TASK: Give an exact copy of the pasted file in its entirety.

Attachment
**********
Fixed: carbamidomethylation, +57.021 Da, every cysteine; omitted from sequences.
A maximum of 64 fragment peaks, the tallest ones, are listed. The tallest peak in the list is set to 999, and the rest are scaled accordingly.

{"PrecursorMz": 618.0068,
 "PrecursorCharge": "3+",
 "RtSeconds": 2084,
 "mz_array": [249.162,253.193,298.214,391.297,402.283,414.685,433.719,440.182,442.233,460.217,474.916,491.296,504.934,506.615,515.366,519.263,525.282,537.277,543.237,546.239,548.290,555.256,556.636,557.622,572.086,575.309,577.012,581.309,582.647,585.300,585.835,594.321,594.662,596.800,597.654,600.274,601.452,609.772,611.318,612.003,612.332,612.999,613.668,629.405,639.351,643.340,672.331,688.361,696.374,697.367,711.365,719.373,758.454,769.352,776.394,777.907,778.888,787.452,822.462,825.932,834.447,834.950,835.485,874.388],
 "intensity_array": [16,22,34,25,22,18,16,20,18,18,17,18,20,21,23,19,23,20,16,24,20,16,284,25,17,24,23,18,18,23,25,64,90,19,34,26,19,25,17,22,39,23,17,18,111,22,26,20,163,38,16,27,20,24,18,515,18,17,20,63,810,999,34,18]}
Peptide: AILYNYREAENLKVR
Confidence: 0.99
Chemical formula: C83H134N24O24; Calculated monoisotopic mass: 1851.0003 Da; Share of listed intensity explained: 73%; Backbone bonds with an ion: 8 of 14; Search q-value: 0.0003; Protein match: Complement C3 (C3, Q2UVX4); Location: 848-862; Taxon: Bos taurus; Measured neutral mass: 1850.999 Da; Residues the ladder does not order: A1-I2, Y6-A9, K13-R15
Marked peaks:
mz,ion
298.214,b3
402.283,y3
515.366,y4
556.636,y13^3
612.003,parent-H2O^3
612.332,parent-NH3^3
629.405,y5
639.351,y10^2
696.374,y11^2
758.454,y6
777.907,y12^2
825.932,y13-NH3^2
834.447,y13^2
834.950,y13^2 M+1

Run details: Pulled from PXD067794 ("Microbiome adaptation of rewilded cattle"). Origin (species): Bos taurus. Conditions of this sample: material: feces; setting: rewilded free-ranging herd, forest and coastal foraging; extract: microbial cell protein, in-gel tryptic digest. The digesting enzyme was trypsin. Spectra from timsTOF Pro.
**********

Fixed: carbamidomethylation, +57.021 Da, every cysteine; omitted from sequences.
A maximum of 64 fragment peaks, the tallest ones, are listed. The tallest peak in the list is set to 999, and the rest are scaled accordingly.

{"PrecursorMz": 618.0068,
 "PrecursorCharge": "3+",
 "RtSeconds": 2084,
 "mz_array": [249.162,253.193,298.214,391.297,402.283,414.685,433.719,440.182,442.233,460.217,474.916,491.296,504.934,506.615,515.366,519.263,525.282,537.277,543.237,546.239,548.290,555.256,556.636,557.622,572.086,575.309,577.012,581.309,582.647,585.300,585.835,594.321,594.662,596.800,597.654,600.274,601.452,609.772,611.318,612.003,612.332,612.999,613.668,629.405,639.351,643.340,672.331,688.361,696.374,697.367,711.365,719.373,758.454,769.352,776.394,777.907,778.888,787.452,822.462,825.932,834.447,834.950,835.485,874.388],
 "intensity_array": [16,22,34,25,22,18,16,20,18,18,17,18,20,21,23,19,23,20,16,24,20,16,284,25,17,24,23,18,18,23,25,64,90,19,34,26,19,25,17,22,39,23,17,18,111,22,26,20,163,38,16,27,20,24,18,515,18,17,20,63,810,999,34,18]}
Peptide: AILYNYREAENLKVR
Confidence: 0.99
Chemical formula: C83H134N24O24; Calculated monoisotopic mass: 1851.0003 Da; Share of listed intensity explained: 73%; Backbone bonds with an ion: 8 of 14; Search q-value: 0.0003; Protein match: Complement C3 (C3, Q2UVX4); Location: 848-862; Taxon: Bos taurus; Measured neutral mass: 1850.999 Da; Residues the ladder does not order: A1-I2, Y6-A9, K13-R15
Marked peaks:
mz,ion
298.214,b3
402.283,y3
515.366,y4
556.636,y13^3
612.003,parent-H2O^3
612.332,parent-NH3^3
629.405,y5
639.351,y10^2
696.374,y11^2
758.454,y6
777.907,y12^2
825.932,y13-NH3^2
834.447,y13^2
834.950,y13^2 M+1

Run details: Pulled from PXD067794 ("Microbiome adaptation of rewilded cattle"). Origin (species): Bos taurus. Conditions of this sample: material: feces; setting: rewilded free-ranging herd, forest and coastal foraging; extract: microbial cell protein, in-gel tryptic digest. The digesting enzyme was trypsin. Spectra from timsTOF Pro.